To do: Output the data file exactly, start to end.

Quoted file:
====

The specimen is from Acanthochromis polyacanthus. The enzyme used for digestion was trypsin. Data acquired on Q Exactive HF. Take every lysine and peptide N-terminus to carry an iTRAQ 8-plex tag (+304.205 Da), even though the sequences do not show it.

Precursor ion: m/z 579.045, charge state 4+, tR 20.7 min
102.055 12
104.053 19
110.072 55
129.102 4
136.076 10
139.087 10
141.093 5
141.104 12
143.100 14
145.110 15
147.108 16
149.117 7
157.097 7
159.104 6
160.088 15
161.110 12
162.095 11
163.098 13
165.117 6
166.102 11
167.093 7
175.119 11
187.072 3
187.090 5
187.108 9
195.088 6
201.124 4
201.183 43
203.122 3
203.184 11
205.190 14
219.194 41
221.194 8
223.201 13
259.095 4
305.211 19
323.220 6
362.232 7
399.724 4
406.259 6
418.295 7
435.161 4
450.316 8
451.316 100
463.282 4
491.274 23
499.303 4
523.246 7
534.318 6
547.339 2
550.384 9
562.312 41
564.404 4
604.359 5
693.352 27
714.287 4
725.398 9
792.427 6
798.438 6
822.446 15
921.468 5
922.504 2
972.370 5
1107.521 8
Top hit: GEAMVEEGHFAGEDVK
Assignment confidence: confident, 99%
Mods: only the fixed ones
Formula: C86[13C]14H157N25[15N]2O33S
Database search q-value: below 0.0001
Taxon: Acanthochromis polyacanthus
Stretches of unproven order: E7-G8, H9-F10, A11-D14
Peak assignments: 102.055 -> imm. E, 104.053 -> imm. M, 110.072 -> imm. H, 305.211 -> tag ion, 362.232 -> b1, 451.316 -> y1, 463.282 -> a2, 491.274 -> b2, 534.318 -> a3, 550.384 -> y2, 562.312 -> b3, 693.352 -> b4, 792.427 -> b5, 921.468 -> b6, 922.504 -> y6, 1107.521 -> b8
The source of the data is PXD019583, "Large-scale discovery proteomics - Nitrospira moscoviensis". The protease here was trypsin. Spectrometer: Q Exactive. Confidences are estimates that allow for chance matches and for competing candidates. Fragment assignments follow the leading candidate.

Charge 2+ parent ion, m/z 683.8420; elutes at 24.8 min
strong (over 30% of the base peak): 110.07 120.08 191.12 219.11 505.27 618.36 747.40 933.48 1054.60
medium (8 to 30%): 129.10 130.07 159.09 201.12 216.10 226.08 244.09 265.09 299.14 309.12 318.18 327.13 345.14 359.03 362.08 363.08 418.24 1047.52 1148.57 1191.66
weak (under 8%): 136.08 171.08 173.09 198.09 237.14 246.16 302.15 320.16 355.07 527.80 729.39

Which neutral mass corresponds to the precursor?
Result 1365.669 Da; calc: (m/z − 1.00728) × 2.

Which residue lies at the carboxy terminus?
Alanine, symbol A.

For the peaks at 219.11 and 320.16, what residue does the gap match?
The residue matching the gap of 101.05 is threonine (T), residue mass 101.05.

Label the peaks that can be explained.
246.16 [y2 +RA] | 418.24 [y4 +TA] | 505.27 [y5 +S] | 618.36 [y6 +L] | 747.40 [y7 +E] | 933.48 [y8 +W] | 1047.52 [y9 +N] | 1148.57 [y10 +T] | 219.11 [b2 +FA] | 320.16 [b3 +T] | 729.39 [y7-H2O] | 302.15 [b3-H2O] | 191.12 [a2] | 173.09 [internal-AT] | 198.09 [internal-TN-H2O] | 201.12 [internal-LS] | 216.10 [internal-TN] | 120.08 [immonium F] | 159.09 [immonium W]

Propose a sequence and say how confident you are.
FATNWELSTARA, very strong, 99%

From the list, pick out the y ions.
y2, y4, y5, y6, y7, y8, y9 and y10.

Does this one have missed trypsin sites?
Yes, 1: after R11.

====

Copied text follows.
The specimen is from Acanthochromis polyacanthus. The enzyme used for digestion was trypsin. Data acquired on Q Exactive HF. Take every lysine and peptide N-terminus to carry an iTRAQ 8-plex tag (+304.205 Da), even though the sequences do not show it.

Precursor ion: m/z 579.045, charge state 4+, tR 20.7 min
102.055 12
104.053 19
110.072 55
129.102 4
136.076 10
139.087 10
141.093 5
141.104 12
143.100 14
145.110 15
147.108 16
149.117 7
157.097 7
159.104 6
160.088 15
161.110 12
162.095 11
163.098 13
165.117 6
166.102 11
167.093 7
175.119 11
187.072 3
187.090 5
187.108 9
195.088 6
201.124 4
201.183 43
203.122 3
203.184 11
205.190 14
219.194 41
221.194 8
223.201 13
259.095 4
305.211 19
323.220 6
362.232 7
399.724 4
406.259 6
418.295 7
435.161 4
450.316 8
451.316 100
463.282 4
491.274 23
499.303 4
523.246 7
534.318 6
547.339 2
550.384 9
562.312 41
564.404 4
604.359 5
693.352 27
714.287 4
725.398 9
792.427 6
798.438 6
822.446 15
921.468 5
922.504 2
972.370 5
1107.521 8
Top hit: GEAMVEEGHFAGEDVK
Assignment confidence: confident, 99%
Mods: only the fixed ones
Formula: C86[13C]14H157N25[15N]2O33S
Database search q-value: below 0.0001
Taxon: Acanthochromis polyacanthus
Stretches of unproven order: E7-G8, H9-F10, A11-D14
Peak assignments: 102.055 -> imm. E, 104.053 -> imm. M, 110.072 -> imm. H, 305.211 -> tag ion, 362.232 -> b1, 451.316 -> y1, 463.282 -> a2, 491.274 -> b2, 534.318 -> a3, 550.384 -> y2, 562.312 -> b3, 693.352 -> b4, 792.427 -> b5, 921.468 -> b6, 922.504 -> y6, 1107.521 -> b8
The source of the data is PXD019583, "Large-scale discovery proteomics - Nitrospira moscoviensis". The protease here was trypsin. Spectrometer: Q Exactive. Confidences are estimates that allow for chance matches and for competing candidates. Fragment assignments follow the leading candidate.

Charge 2+ parent ion, m/z 683.8420; elutes at 24.8 min
strong (over 30% of the base peak): 110.07 120.08 191.12 219.11 505.27 618.36 747.40 933.48 1054.60
medium (8 to 30%): 129.10 130.07 159.09 201.12 216.10 226.08 244.09 265.09 299.14 309.12 318.18 327.13 345.14 359.03 362.08 363.08 418.24 1047.52 1148.57 1191.66
weak (under 8%): 136.08 171.08 173.09 198.09 237.14 246.16 302.15 320.16 355.07 527.80 729.39

Which neutral mass corresponds to the precursor?
Result 1365.669 Da; calc: (m/z − 1.00728) × 2.

Which residue lies at the carboxy terminus?
Alanine, symbol A.

For the peaks at 219.11 and 320.16, what residue does the gap match?
The residue matching the gap of 101.05 is threonine (T), residue mass 101.05.

Label the peaks that can be explained.
246.16 [y2 +RA] | 418.24 [y4 +TA] | 505.27 [y5 +S] | 618.36 [y6 +L] | 747.40 [y7 +E] | 933.48 [y8 +W] | 1047.52 [y9 +N] | 1148.57 [y10 +T] | 219.11 [b2 +FA] | 320.16 [b3 +T] | 729.39 [y7-H2O] | 302.15 [b3-H2O] | 191.12 [a2] | 173.09 [internal-AT] | 198.09 [internal-TN-H2O] | 201.12 [internal-LS] | 216.10 [internal-TN] | 120.08 [immonium F] | 159.09 [immonium W]

Propose a sequence and say how confident you are.
FATNWELSTARA, very strong, 99%

From the list, pick out the y ions.
y2, y4, y5, y6, y7, y8, y9 and y10.

Does this one have missed trypsin sites?
Yes, 1: after R11.